BCAAs are branched-chain amino acids. BCAA includes only three essential amino acids - isoleucine, leucine, valine - which, due to their unique structure and properties, are allocated to a separate class.
In the composition of our body, BCAA accounts for 42% of the total composition of essential amino acids, which indicates the special importance of these substances for normal life. Studies have shown that only certain amino acids, namely branched chain amino acids (BCAAs), maintain muscle mass and strength during stress and intense training, in addition, they increase endurance. 
So, the correct use of the properties of BCAA amino acids can significantly accelerate the set of muscle mass:
When Should I Take BCAA?
BCAA intake within half an hour before training reduces muscle breakdown during exercise and provides the body with the necessary energy.
Taking BCAA after training has an anabolic effect on the muscles, including protein synthesis through the cell nucleus, and also increases the production of insulin, so that all the nutrients taken after training will be absorbed by the muscle tissue much better. 
As already mentioned above, BCAA includes three essential amino acids.
It is directly involved in cellular processes, being the most valuable source of energy for muscles.  The lack of this amino acid in the body leads to loss of muscle mass, lethargy, drowsiness and a decrease in blood sugar levels.
It is extremely important for proper muscle growth and their construction. It is responsible for the formation of protein in the muscles and liver, protects protein molecules from destruction. In addition, this amino acid maintains the level of serotonin at a consistently high level, as a result of which the athlete's body is less prone to fatigue. Leucine can also be a source of energy for muscles.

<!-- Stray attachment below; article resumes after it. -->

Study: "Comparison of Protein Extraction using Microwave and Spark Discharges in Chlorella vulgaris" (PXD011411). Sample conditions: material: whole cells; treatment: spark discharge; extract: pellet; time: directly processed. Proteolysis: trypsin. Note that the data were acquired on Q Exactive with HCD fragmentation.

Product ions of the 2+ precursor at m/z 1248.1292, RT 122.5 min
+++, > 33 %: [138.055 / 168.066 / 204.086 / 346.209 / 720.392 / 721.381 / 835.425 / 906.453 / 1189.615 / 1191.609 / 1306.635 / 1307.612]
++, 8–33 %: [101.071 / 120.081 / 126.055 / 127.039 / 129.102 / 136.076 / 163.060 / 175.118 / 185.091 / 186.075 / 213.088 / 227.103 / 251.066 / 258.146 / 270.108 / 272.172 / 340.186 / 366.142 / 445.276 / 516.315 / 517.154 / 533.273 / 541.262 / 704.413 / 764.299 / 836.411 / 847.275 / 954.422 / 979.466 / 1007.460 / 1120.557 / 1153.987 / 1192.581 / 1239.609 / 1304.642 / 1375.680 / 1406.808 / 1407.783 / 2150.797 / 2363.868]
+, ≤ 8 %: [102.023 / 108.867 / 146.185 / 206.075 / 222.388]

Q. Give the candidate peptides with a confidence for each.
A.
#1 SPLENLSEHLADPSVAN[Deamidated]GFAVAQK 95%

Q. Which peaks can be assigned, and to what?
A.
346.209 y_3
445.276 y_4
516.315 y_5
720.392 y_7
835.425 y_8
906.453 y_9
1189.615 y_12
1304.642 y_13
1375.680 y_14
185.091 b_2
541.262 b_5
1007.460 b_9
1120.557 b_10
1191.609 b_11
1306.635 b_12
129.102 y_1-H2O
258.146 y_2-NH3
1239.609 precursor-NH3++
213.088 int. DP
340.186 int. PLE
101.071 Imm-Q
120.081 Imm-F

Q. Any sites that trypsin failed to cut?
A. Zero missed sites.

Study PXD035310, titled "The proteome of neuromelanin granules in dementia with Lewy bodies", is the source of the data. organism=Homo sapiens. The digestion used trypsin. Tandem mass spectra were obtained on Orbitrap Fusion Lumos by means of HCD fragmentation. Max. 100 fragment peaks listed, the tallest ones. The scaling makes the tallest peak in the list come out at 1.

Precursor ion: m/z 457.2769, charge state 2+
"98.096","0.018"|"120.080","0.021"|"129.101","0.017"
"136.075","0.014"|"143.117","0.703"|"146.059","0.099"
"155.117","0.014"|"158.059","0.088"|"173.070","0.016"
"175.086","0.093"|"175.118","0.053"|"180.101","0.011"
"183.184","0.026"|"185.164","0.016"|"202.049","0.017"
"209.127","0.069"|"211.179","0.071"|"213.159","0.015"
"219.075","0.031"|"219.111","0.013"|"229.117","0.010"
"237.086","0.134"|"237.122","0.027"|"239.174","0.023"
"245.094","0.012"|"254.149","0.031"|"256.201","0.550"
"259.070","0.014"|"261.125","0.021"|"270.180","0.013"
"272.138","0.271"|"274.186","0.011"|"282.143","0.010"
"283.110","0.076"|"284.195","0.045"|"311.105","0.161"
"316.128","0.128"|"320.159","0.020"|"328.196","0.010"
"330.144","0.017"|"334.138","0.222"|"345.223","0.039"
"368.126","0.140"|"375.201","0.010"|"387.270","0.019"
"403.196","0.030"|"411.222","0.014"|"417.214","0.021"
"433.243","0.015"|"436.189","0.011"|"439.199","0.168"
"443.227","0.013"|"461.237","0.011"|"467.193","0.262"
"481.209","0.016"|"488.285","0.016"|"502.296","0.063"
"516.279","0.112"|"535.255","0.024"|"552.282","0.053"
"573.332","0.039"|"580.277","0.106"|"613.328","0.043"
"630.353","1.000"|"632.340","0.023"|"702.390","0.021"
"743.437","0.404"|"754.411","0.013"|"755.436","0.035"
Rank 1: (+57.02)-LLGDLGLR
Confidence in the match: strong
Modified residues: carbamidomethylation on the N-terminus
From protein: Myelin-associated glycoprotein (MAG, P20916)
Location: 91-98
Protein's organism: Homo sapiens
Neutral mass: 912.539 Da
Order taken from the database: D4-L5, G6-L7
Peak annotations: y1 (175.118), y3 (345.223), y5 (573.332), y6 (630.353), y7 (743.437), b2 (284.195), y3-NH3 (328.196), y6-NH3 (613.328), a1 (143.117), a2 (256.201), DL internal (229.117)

It also refers to BCAA amino acids, being an energy source for muscles. Like leucine, this amino acid maintains the level of serotonin at a consistently high level, as a result of which the athlete's body is less prone to fatigue. 
The effect of BCAA on the body
Above, we have considered the main properties of specific amino acids related to BCAA, on the basis of which we can make a preliminary conclusion that these substances are absolutely necessary in the body, without them it is impossible to properly grow muscles and build them, they provide an adequate flow of energy processes in muscle cells. The useful properties of BCAA do not end there.
Numerous studies conducted directly on humans have shown that BCAA amino acids become the main suppliers of glucose (and therefore energy) when the glycogen reserves in the muscles begin to deplete. You can take from this that taking BCAA amino acids before training will protect you from catabolism, acting as a supplier of the necessary energy. This is the anti-catabolic property of BCAA amino acids. 
The most important property of BCAA is associated with insulin, an anabolic hormone.  Experimentally, it became known that BCAAs cause the production of insulin, like sugars! Moreover, taking BCAA together with sugars gives a truly impressive result: the production of insulin increases by 221% (a separate intake of sugars increases this amount by only 66%)!
Which is better than BCAA or a complex of amino acids?
In many sports, such as kettlebell fitness, BCAAs are absolutely necessary for the formation of a sports diet and proper correction. Therefore, it makes sense to take both BCAAs and other amino acids.
1. Wesley David Dudgeon, Elizabeth Page Kelley, Timothy Paul Scheett, In a single-blind, matched group design: branched-chain amino acid supplementation and resistance training maintains lean body mass during a caloric restricted diet, retrieved from https://www.ncbi.nlm.nih.gov/pmc/articles/PMC4700774/
2. Eva Blomstrand, Jörgen Eliasson, Håkan K. R. Karlsson, Rickard Köhnke, Branched-chain amino acids activate key enzymes in protein synthesis after physical exercise, retrieved from https://pubmed.ncbi.nlm.nih.gov/16365096/
3. National Library of Medicine, l-Isoleucine, retrieved from https://pubchem.ncbi.nlm.nih.gov/compound/6306
4. National Library of Medicine, Leucine, retrieved from https://pubchem.ncbi.nlm.nih.gov/compound/Leucine
5. National Library of Medicine, Valine, retrieved from https://pubchem.ncbi.nlm.nih.gov/compound/Valine
6. F. Baticci, F. Bozzetti, Anticatabolic properties of branched chain amino-acids in post-operative patients. A prospective study, retrieved from https://pubmed.ncbi.nlm.nih.gov/16837366/
7. Mee-Sup Yoon, The Emerging Role of Branched-Chain Amino Acids in Insulin Resistance and Metabolism, retrieved from https://www.ncbi.nlm.nih.gov/pmc/articles/PMC4963881/